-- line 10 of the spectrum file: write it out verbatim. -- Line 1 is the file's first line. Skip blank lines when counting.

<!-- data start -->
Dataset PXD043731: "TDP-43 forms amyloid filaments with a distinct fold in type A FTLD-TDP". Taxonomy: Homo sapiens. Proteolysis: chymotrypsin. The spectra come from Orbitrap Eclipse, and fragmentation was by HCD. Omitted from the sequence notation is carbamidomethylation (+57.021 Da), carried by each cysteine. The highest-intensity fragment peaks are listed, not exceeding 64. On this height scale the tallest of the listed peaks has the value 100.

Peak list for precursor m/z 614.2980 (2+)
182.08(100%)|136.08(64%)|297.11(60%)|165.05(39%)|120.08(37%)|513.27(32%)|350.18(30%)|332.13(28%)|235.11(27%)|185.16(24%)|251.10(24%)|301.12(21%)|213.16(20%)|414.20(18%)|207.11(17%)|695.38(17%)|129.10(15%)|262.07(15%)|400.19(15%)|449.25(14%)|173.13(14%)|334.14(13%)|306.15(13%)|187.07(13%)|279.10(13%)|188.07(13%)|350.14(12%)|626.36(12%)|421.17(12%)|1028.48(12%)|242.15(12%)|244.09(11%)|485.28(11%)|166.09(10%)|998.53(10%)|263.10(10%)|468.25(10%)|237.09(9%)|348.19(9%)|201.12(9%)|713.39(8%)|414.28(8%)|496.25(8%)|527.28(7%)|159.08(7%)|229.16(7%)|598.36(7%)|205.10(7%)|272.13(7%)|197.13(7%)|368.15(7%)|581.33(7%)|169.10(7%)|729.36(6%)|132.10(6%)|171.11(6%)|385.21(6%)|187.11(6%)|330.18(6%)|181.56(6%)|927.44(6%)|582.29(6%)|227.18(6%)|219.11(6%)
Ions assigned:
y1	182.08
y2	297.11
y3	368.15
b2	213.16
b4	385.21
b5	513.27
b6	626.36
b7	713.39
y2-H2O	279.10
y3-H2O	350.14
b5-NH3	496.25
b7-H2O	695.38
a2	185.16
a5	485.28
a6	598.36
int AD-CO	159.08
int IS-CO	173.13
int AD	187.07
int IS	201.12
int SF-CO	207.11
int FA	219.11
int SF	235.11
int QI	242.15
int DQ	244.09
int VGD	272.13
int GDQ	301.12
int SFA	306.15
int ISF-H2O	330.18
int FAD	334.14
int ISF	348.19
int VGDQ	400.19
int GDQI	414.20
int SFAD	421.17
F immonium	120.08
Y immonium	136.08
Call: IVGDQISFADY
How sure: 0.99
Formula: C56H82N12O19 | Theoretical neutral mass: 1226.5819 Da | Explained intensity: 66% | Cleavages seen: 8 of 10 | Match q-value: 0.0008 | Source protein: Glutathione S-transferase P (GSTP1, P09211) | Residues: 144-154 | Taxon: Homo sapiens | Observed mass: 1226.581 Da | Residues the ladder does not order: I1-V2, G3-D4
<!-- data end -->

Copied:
b5	513.27